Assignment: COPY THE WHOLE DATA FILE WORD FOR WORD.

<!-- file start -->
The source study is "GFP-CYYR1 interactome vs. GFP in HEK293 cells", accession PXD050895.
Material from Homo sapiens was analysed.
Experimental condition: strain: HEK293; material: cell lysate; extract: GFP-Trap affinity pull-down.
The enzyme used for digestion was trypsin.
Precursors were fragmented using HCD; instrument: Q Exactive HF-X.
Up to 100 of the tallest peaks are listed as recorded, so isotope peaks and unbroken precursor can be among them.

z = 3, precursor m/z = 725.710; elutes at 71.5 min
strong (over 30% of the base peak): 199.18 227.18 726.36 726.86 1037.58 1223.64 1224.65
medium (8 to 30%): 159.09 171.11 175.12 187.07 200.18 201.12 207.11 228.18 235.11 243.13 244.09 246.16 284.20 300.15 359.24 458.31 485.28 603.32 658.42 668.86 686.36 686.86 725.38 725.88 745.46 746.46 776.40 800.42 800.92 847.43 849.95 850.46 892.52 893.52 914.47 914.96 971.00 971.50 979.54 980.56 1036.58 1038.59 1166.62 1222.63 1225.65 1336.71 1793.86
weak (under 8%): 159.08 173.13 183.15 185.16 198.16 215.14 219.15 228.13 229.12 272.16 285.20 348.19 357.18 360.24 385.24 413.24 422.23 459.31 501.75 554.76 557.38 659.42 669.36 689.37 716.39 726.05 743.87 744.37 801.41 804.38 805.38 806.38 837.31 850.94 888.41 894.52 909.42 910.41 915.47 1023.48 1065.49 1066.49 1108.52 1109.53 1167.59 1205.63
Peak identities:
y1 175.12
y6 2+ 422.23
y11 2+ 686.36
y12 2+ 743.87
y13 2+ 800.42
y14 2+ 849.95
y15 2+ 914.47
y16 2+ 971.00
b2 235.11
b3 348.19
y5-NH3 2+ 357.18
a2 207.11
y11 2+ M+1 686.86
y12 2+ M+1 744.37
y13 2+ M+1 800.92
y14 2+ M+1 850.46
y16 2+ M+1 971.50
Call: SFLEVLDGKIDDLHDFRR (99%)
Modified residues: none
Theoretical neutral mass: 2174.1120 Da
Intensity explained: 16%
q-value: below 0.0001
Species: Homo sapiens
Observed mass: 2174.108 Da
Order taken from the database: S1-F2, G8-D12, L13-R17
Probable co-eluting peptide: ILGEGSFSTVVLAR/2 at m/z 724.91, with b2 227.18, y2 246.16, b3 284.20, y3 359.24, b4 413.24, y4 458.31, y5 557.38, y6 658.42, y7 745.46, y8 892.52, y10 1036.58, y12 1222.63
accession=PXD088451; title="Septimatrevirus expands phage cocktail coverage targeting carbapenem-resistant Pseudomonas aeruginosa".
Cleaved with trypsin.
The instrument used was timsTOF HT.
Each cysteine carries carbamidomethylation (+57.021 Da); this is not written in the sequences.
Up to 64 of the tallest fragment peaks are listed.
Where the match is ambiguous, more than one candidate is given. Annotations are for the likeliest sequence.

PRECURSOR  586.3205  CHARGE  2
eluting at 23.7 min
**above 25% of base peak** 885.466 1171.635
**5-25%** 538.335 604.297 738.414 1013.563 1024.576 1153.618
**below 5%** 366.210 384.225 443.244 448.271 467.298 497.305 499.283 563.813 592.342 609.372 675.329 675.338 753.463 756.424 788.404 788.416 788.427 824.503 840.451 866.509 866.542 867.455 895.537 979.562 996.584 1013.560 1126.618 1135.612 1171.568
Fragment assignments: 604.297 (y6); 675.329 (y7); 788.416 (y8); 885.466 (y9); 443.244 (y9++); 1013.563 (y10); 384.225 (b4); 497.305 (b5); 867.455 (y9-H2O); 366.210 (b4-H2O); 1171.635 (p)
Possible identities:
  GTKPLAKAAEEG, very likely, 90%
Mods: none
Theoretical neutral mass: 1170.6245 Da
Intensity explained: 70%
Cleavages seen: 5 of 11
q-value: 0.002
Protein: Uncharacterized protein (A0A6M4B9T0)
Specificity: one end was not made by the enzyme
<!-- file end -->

The source study is "GFP-CYYR1 interactome vs. GFP in HEK293 cells", accession PXD050895.
Material from Homo sapiens was analysed.
Experimental condition: strain: HEK293; material: cell lysate; extract: GFP-Trap affinity pull-down.
The enzyme used for digestion was trypsin.
Precursors were fragmented using HCD; instrument: Q Exactive HF-X.
Up to 100 of the tallest peaks are listed as recorded, so isotope peaks and unbroken precursor can be among them.

z = 3, precursor m/z = 725.710; elutes at 71.5 min
strong (over 30% of the base peak): 199.18 227.18 726.36 726.86 1037.58 1223.64 1224.65
medium (8 to 30%): 159.09 171.11 175.12 187.07 200.18 201.12 207.11 228.18 235.11 243.13 244.09 246.16 284.20 300.15 359.24 458.31 485.28 603.32 658.42 668.86 686.36 686.86 725.38 725.88 745.46 746.46 776.40 800.42 800.92 847.43 849.95 850.46 892.52 893.52 914.47 914.96 971.00 971.50 979.54 980.56 1036.58 1038.59 1166.62 1222.63 1225.65 1336.71 1793.86
weak (under 8%): 159.08 173.13 183.15 185.16 198.16 215.14 219.15 228.13 229.12 272.16 285.20 348.19 357.18 360.24 385.24 413.24 422.23 459.31 501.75 554.76 557.38 659.42 669.36 689.37 716.39 726.05 743.87 744.37 801.41 804.38 805.38 806.38 837.31 850.94 888.41 894.52 909.42 910.41 915.47 1023.48 1065.49 1066.49 1108.52 1109.53 1167.59 1205.63
Peak identities:
y1 175.12
y6 2+ 422.23
y11 2+ 686.36
y12 2+ 743.87
y13 2+ 800.42
y14 2+ 849.95
y15 2+ 914.47
y16 2+ 971.00
b2 235.11
b3 348.19
y5-NH3 2+ 357.18
a2 207.11
y11 2+ M+1 686.86
y12 2+ M+1 744.37
y13 2+ M+1 800.92
y14 2+ M+1 850.46
y16 2+ M+1 971.50
Call: SFLEVLDGKIDDLHDFRR (99%)
Modified residues: none
Theoretical neutral mass: 2174.1120 Da
Intensity explained: 16%
q-value: below 0.0001
Species: Homo sapiens
Observed mass: 2174.108 Da
Order taken from the database: S1-F2, G8-D12, L13-R17
Probable co-eluting peptide: ILGEGSFSTVVLAR/2 at m/z 724.91, with b2 227.18, y2 246.16, b3 284.20, y3 359.24, b4 413.24, y4 458.31, y5 557.38, y6 658.42, y7 745.46, y8 892.52, y10 1036.58, y12 1222.63
accession=PXD088451; title="Septimatrevirus expands phage cocktail coverage targeting carbapenem-resistant Pseudomonas aeruginosa".
Cleaved with trypsin.
The instrument used was timsTOF HT.
Each cysteine carries carbamidomethylation (+57.021 Da); this is not written in the sequences.
Up to 64 of the tallest fragment peaks are listed.
Where the match is ambiguous, more than one candidate is given. Annotations are for the likeliest sequence.

PRECURSOR  586.3205  CHARGE  2
eluting at 23.7 min
**above 25% of base peak** 885.466 1171.635
**5-25%** 538.335 604.297 738.414 1013.563 1024.576 1153.618
**below 5%** 366.210 384.225 443.244 448.271 467.298 497.305 499.283 563.813 592.342 609.372 675.329 675.338 753.463 756.424 788.404 788.416 788.427 824.503 840.451 866.509 866.542 867.455 895.537 979.562 996.584 1013.560 1126.618 1135.612 1171.568
Fragment assignments: 604.297 (y6); 675.329 (y7); 788.416 (y8); 885.466 (y9); 443.244 (y9++); 1013.563 (y10); 384.225 (b4); 497.305 (b5); 867.455 (y9-H2O); 366.210 (b4-H2O); 1171.635 (p)
Possible identities:
  GTKPLAKAAEEG, very likely, 90%
Mods: none
Theoretical neutral mass: 1170.6245 Da
Intensity explained: 70%
Cleavages seen: 5 of 11
q-value: 0.002
Protein: Uncharacterized protein (A0A6M4B9T0)
Specificity: one end was not made by the enzyme